Plenty has been said about diversity in the tech workforce. Companies, schools, and nonprofits are working to boost the numbers of women and racial minorities in tech, but a couple stories highlight lesser-discussed elements of diversity.
One is age diversity. “Talent” is the currency du jour among tech companies, and that word is often accompanied with “young” when you talk with tech recruiters. Companies design their offices and perk structures with millennials in mind, but let’s not forget that it’s totally possible for a 60-year-old to be a damn good coder.
As reporter Steven Levy (age: 64) writes in a post on Medium:
“In Silicon Valley there is one underrepresented group in particular — one that by law is entitled to fair treatment in hiring and employment practices — that not only has failed to enter this conversation, but is often regarded as anathema when it comes to headcount.
“And that is people over 40. Or 45. Or 50, or 60. You know…old people.”
Age groups don’t make the diversity reports of Microsoft and Google, and neither do employees with neurological conditions. There’s increasing chatter about neurodiversity, and Concur’s parent company, SAP, is on the forefront of hiring employees on the autism spectrum. It began the program in 2013, and intends to hire about 650 people who fall on the spectrum by 2020.
As Jose Velasco, head of SAP’s Autism at Work program, says, people with autism have the technical aptitude to work for a tech firm, but they face other hurdles. “People on the spectrum don’t tend to interview well,” he says in the story. “We have to ‘flip the script’ and ensure the screening and interview processes are tailored to their needs so they’re comfortable and can really allow their incredible talents and skills to shine.”
Gamble on your marriage. What could possibly go wrong?
Having $10,000 to spend on a wedding would be great. Seattle startup SwanLuv will give you just that, with one major string attached: If you get divorced, you have to repay the $10k with interest (the rate is determined based on the riskiness of your marriage — stronger couples receive higher interest rates). I have five thoughts about this:
- This is hilarious.
- Sitting in on a couple’s discussion about applying for this loan (i.e. placing this bet) would be a very interesting experience. It’s like a prenup chat in Vegas.
- The situation in which one member of the engaged couple doesn’t want to do it because he/she feels the couple’s odds of divorce are high would be pleasantly awkward.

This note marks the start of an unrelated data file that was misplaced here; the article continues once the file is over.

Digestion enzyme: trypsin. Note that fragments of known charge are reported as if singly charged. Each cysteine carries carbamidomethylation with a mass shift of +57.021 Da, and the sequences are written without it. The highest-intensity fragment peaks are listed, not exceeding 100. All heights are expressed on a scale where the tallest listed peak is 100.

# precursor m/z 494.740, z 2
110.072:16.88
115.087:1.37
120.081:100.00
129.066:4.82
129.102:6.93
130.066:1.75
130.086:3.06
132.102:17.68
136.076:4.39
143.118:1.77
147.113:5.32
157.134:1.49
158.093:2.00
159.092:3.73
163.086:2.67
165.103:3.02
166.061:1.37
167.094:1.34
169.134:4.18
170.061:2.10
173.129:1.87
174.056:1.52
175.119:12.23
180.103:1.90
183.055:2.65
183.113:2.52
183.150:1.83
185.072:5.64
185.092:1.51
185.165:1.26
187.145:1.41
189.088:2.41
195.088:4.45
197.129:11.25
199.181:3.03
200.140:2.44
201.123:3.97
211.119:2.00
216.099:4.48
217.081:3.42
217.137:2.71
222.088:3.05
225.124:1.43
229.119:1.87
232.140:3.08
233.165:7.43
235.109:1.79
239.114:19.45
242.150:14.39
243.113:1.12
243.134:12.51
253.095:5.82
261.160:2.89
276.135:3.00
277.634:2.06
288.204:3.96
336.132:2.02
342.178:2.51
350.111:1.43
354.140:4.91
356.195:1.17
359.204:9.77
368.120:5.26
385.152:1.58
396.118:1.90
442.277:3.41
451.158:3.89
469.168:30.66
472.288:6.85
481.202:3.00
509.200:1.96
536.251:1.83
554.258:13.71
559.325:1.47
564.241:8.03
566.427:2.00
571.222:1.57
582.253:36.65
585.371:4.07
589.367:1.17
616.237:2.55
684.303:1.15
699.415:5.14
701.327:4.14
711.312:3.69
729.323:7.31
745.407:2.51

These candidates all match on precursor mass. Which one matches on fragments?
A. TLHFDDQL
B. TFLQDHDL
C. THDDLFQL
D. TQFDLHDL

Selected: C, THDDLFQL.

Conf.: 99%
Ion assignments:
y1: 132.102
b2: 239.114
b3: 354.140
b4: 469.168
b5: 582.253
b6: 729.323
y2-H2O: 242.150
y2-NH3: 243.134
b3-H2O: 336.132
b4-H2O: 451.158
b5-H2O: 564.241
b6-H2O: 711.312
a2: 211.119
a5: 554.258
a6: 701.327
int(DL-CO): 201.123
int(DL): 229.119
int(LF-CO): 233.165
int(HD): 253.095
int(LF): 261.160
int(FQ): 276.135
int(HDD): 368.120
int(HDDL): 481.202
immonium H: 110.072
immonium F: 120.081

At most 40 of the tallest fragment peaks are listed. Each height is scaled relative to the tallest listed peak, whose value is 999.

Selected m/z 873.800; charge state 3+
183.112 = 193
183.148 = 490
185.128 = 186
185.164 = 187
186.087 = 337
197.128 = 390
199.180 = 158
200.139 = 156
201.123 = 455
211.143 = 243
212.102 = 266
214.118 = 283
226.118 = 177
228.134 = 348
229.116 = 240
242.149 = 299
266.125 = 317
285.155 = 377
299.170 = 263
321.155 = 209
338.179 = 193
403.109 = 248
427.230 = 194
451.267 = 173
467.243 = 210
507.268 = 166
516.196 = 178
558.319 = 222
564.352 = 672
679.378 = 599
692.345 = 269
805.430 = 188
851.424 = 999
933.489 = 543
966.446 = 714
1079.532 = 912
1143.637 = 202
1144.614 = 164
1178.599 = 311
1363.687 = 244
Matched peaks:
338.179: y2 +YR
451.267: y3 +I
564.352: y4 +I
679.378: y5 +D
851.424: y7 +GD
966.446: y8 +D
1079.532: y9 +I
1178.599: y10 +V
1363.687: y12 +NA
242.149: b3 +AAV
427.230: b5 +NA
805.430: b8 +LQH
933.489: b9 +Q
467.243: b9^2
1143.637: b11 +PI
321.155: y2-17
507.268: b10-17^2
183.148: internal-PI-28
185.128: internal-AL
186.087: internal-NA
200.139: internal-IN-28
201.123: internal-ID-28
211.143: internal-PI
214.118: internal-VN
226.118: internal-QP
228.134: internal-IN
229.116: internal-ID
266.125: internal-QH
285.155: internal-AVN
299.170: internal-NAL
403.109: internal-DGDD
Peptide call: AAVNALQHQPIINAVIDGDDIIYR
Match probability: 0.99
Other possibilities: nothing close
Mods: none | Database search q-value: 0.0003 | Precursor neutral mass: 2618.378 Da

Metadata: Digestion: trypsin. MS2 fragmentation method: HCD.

- If SwanLuv gives a couple a low interest rate, meaning it’s pretty sure they’ll get divorced, how does the couple respond?
- Will the company receive more money from safe-seeming couples that get divorced late with high interest rates, or disastrous mismatches that clearly will get divorced soon?
I’m excited for the social experiment that is SwanLuv.
When a $100,000 job offer doesn’t mean an end to homelessness
You’d think James Simmons’ situation would be an envious one. The cybersecurity expert recently had interviews with firms such as T-Mobile, IBM, and Daimler Chrysler. Last week, he received an offer sheet with a $100,000 salary.
Simmons is talented, and his skills are in demand. Simmons is also homeless.
Seattle Times columnist Danny Westneat explains Simmons’ nuanced situation in this very good, very frustrating column. In 2006, Simmons was arrested and charged with selling crack cocaine. His conviction was eventually stricken from the record, but it’s easier for a potential employer to find the details of his conviction in a Google search than to discover that said conviction is no longer on his record.
The story paints a picture of how difficult it is to overcome homelessness, how a being labeled as a criminal can ruin a person’s career, and how stubborn employers are when it comes to considering the context of such situations.
Elsewhere on the web
Keeping track of election candidates can be a hassle; Bing is making it easier.
Gov. Jay Inslee announced in Paris that 20 percent of new vehicles in the state’s fleet will be electric by 2017. This is good news for electric car makers, because dealerships don’t care much about selling them.
Former USC and Washington Huskies coach Steve Sarkisian is suing USC for wrongful termination. Sarkisian recently underwent treatment for alcoholism, and his suit alleges USC didn’t accommodate his disability. The Americans With Disabilities Act defines alcoholism as a disability, but a worker can be fired for working under the influence.